In 1998 the AFL proclaimed the country town of Moyston in western Victoria – where Tom Wills spent his early years – the ‘birthplace of Australian football’.
Ten years later, the AFL’s 150th anniversary book described the story of Tom Wills being inspired to create Australian Rules football after playing marngrook with Aboriginal children as ‘a seductive myth’.
Did the AFL change its mind?
And, if so, has it changed the five signs on the five roads that lead into the town?
The differing opinions focus on whether it can be proved Wills’ vision of an Australian game of football stemmed directly from his early childhood near Moyston, or from his schooling years in England, at Rugby boarding school.
Historian Gillian Hibbins, in the official AFL book The Australian Game of Football since 1858, concluded her argument with ‘Wills and his connection to Aboriginal football is no more than a seductive myth, and wishing it true does not it make it so’.
In September 2013 The Age’s Martin Flanagan wrote: ‘In 2008, in what was basically footy’s version of the “history wars”, the AFL opted for the old Anglo-Australian version of the game’s origins, which meant excising Tom Wills’ connection with Aboriginal football and the Moyston-Willaura club from the narrative. A small, battling club was robbed of its moment in the sun of Australian sporting history. Furthermore, it was told that a story it prided itself on didn’t exist.’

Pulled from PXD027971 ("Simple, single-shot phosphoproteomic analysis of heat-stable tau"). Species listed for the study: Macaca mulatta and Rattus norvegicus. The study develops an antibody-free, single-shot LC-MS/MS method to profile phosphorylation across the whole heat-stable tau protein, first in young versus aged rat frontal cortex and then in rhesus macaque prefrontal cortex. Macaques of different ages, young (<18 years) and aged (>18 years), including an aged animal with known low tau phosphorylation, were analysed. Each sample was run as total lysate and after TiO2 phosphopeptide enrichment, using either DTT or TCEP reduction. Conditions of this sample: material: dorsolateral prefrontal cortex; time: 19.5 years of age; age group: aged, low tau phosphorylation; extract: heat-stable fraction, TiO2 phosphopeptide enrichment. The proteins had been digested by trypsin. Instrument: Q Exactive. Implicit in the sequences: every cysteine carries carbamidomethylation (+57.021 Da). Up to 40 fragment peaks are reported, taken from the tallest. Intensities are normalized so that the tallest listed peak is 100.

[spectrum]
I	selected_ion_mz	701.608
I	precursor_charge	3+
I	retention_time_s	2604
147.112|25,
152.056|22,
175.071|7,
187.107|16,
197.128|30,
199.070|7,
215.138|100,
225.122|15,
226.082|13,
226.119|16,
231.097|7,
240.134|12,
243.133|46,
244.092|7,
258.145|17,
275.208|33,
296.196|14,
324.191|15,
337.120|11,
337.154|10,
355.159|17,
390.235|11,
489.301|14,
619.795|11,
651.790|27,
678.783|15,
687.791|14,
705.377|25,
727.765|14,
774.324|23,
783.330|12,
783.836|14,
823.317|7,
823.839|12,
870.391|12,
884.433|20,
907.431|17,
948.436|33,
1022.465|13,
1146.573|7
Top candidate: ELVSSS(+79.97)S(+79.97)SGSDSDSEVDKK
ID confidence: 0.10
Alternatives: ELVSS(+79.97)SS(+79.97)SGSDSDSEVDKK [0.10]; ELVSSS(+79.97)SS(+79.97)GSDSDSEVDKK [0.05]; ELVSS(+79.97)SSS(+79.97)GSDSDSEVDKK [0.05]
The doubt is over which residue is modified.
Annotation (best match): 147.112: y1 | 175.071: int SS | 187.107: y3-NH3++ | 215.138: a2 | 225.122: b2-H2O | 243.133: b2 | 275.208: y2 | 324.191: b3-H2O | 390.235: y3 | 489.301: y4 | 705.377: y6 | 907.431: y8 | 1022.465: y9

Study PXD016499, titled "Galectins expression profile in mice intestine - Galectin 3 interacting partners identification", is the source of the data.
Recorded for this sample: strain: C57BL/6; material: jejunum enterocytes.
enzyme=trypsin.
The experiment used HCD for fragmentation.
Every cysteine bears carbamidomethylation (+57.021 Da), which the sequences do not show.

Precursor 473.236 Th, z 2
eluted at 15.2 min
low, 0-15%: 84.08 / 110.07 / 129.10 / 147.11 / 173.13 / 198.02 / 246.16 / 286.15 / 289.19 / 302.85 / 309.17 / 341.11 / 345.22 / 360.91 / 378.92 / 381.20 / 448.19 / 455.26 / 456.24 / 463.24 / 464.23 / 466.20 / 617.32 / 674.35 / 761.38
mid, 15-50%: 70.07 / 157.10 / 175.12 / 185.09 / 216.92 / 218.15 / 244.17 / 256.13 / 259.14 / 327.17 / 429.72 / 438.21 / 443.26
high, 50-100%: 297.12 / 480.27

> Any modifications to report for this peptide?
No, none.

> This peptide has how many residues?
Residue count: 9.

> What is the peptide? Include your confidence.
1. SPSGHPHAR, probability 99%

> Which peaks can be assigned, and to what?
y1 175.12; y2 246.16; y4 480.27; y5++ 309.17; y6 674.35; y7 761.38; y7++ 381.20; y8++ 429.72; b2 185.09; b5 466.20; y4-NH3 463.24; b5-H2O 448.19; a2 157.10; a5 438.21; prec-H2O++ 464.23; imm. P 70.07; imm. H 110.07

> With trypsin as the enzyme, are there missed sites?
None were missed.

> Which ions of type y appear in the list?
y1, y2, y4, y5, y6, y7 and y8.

Another historian has pointed out: ‘Given that the Moyston-Willaura Football Club was formed through the amalgamation of the Moyston and Willaura clubs in 2000, and that neither of these townships’ football teams appear to predate the twentieth century, it is clear that there is no link whatsoever between the Moyston footy ground and Tom Wills. Tom died in 1880 and had not lived in the district since 1846 (when he was still a child and over a dozen years before the first football clubs were founded in Victoria). The supposed Tom Wills – Moyston Football Club (later Moyston-Willaura Football Club) connection appears to be a 1990s concoction.’
As for the scoreboard at the Moyston ground, it’s – as far as we know – free of controversy. Flanagan, in the same article as above, noted: ‘In 2006, a bushfire exploded out of the nearby Grampians and tore through the district, leaving a brown carpet dotted with scorched trees. The old vagrant who slept in the scoreboard at Moyston oval departed, seeking less hazardous accommodation elsewhere.’
Here at Scoreboard Pressure we don’t know if the scoreboard (or the vagrant) survived the 2006 fires. What’s there now is a neat and clean scoreboard with the timekeepers’ box next door. (Note the red and green traffic lights.)
The ground is also home, of course, to a monument and information boards about Wills.
The club’s Facebook page has a good pic of the scoreboard in action.